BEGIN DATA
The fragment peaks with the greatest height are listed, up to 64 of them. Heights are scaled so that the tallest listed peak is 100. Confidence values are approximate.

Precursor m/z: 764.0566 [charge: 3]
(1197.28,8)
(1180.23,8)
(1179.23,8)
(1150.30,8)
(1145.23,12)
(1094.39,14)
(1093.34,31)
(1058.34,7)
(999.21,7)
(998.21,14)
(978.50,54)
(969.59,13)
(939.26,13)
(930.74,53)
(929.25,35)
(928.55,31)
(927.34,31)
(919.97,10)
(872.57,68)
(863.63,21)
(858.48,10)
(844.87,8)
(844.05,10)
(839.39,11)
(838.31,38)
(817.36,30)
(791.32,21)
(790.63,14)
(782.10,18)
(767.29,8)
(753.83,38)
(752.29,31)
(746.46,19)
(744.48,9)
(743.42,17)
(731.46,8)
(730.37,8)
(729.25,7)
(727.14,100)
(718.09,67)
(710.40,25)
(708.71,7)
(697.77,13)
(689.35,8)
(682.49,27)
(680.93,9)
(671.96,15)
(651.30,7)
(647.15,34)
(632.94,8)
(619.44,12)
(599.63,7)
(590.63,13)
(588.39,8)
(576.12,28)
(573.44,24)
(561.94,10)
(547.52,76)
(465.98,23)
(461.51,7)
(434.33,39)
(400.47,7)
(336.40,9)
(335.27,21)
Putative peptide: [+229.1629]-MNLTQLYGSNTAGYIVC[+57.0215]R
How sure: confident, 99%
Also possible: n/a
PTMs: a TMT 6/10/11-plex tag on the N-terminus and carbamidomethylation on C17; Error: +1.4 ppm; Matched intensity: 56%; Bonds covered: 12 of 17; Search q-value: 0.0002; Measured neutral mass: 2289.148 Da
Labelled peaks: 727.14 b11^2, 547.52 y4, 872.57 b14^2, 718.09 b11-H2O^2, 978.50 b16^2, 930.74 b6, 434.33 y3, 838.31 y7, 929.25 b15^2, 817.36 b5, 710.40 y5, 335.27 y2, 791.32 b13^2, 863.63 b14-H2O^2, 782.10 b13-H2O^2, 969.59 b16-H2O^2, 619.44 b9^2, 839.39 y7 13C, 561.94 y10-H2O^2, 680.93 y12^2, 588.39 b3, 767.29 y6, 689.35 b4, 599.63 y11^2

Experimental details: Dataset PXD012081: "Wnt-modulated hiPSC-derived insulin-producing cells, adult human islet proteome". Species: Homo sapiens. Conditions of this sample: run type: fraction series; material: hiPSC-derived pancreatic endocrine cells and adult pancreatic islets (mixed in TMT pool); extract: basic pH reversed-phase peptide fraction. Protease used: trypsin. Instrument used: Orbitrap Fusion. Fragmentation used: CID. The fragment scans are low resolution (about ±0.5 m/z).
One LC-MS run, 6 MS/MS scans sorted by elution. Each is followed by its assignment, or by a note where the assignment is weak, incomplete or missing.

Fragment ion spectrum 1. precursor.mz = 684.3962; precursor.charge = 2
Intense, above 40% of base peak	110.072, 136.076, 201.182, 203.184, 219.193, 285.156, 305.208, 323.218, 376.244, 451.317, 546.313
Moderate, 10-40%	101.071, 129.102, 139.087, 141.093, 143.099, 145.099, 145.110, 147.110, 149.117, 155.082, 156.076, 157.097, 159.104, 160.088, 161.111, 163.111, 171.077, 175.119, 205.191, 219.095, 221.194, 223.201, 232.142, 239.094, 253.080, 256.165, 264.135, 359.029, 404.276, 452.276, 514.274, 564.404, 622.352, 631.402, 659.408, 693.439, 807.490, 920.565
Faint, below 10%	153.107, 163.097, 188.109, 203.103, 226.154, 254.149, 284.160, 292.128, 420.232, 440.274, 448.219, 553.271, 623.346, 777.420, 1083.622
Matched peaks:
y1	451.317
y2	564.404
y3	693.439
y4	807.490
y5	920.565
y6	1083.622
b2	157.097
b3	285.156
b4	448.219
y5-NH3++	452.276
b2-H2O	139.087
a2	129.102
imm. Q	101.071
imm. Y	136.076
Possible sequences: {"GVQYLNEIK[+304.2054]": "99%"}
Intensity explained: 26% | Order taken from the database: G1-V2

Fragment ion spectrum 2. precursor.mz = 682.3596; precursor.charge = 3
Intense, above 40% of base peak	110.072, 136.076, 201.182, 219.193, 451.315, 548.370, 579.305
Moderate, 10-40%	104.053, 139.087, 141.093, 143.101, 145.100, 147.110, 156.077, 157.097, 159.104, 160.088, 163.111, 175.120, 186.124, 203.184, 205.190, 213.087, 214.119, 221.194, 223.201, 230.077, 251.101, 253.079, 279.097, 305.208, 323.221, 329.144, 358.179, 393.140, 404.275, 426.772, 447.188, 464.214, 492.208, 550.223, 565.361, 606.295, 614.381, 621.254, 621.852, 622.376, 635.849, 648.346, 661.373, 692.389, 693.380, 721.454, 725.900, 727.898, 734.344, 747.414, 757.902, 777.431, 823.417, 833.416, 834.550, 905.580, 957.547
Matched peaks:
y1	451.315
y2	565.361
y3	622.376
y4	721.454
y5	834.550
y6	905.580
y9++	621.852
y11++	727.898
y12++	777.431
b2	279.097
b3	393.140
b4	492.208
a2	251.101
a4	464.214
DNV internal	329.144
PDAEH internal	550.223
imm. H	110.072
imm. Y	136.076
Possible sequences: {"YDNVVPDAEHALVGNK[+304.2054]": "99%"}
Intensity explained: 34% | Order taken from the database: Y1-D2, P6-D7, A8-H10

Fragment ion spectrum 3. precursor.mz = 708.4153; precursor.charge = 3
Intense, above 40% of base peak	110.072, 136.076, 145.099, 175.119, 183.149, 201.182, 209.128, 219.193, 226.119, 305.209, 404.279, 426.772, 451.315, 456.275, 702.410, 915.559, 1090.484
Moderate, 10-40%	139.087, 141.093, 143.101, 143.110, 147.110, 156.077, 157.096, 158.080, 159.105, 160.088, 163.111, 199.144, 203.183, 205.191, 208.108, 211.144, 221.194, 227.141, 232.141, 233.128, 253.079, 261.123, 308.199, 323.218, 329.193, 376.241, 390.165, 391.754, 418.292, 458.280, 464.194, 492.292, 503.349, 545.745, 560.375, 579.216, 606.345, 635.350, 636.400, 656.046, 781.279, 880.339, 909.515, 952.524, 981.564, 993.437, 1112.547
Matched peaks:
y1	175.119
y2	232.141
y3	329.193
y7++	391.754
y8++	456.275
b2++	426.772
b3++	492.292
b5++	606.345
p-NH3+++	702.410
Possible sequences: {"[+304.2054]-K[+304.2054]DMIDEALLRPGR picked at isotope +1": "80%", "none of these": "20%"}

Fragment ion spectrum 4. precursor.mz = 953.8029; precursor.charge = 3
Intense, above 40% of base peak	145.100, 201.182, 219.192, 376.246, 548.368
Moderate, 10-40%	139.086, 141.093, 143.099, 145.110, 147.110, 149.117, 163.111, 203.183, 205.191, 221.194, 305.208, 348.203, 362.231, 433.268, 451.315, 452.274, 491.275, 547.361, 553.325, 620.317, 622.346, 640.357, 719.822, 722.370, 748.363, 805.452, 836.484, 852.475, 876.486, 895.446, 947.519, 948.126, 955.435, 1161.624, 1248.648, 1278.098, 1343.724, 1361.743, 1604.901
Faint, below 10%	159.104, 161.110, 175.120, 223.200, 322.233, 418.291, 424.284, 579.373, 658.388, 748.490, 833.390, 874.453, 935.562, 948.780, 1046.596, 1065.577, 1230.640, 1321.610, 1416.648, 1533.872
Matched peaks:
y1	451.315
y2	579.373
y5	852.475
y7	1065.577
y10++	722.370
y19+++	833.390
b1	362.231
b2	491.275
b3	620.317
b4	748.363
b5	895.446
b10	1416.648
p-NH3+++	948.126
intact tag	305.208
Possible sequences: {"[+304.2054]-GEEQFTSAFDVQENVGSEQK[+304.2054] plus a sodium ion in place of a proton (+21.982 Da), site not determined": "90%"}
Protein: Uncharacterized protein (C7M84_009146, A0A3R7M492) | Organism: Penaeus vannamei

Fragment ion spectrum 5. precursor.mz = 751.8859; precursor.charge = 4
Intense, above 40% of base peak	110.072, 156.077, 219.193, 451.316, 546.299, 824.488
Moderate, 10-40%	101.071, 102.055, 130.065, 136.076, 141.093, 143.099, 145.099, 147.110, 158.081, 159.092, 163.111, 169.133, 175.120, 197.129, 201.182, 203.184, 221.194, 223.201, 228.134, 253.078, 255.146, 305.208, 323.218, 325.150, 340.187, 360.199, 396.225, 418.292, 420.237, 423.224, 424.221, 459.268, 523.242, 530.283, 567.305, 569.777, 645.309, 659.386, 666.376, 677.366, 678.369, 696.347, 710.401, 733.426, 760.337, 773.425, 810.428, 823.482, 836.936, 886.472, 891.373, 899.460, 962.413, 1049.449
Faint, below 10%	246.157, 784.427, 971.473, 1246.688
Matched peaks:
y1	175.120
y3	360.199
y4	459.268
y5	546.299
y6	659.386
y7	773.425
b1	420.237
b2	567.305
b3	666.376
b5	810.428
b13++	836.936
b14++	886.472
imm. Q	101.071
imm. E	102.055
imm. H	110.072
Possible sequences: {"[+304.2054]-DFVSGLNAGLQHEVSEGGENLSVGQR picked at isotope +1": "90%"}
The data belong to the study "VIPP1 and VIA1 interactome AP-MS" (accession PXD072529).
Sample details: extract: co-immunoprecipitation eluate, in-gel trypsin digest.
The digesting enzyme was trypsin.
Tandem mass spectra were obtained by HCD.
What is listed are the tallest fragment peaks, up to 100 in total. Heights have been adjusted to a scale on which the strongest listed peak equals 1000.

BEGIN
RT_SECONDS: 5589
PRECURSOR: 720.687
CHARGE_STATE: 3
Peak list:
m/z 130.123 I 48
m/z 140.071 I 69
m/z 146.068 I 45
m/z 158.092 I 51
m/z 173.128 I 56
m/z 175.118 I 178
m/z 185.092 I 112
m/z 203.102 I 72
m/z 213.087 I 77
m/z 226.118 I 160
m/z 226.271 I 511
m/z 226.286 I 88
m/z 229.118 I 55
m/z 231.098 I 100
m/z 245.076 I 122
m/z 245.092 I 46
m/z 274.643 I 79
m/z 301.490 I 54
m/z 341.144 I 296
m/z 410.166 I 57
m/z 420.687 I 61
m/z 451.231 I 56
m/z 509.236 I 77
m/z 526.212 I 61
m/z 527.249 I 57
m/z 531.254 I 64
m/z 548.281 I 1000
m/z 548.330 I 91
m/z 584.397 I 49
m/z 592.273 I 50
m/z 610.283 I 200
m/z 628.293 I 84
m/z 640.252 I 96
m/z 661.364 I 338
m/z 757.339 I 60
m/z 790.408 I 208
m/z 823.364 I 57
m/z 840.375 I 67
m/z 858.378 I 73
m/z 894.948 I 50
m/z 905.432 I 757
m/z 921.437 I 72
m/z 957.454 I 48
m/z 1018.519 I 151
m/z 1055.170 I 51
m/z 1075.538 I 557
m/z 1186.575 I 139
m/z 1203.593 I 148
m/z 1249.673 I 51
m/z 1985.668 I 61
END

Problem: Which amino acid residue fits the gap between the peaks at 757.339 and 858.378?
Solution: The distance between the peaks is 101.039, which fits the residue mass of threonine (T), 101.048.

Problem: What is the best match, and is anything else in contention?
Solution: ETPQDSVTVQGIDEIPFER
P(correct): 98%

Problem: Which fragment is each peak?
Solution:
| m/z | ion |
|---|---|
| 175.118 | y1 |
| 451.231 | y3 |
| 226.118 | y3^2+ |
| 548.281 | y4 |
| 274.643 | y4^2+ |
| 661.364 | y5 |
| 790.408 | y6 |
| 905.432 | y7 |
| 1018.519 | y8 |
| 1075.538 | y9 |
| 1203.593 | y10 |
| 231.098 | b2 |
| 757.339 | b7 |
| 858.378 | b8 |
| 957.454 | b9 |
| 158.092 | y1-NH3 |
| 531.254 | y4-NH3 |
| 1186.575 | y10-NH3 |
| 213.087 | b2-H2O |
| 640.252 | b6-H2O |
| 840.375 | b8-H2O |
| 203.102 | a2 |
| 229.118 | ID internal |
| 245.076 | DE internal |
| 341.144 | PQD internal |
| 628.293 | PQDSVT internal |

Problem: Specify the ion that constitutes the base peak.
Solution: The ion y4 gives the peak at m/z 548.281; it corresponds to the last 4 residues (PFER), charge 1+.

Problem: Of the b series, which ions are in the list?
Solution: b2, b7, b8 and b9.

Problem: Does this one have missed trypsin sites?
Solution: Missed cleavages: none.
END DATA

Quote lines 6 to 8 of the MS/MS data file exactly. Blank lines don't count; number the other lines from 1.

(1150.30,8)
(1145.23,12)
(1094.39,14)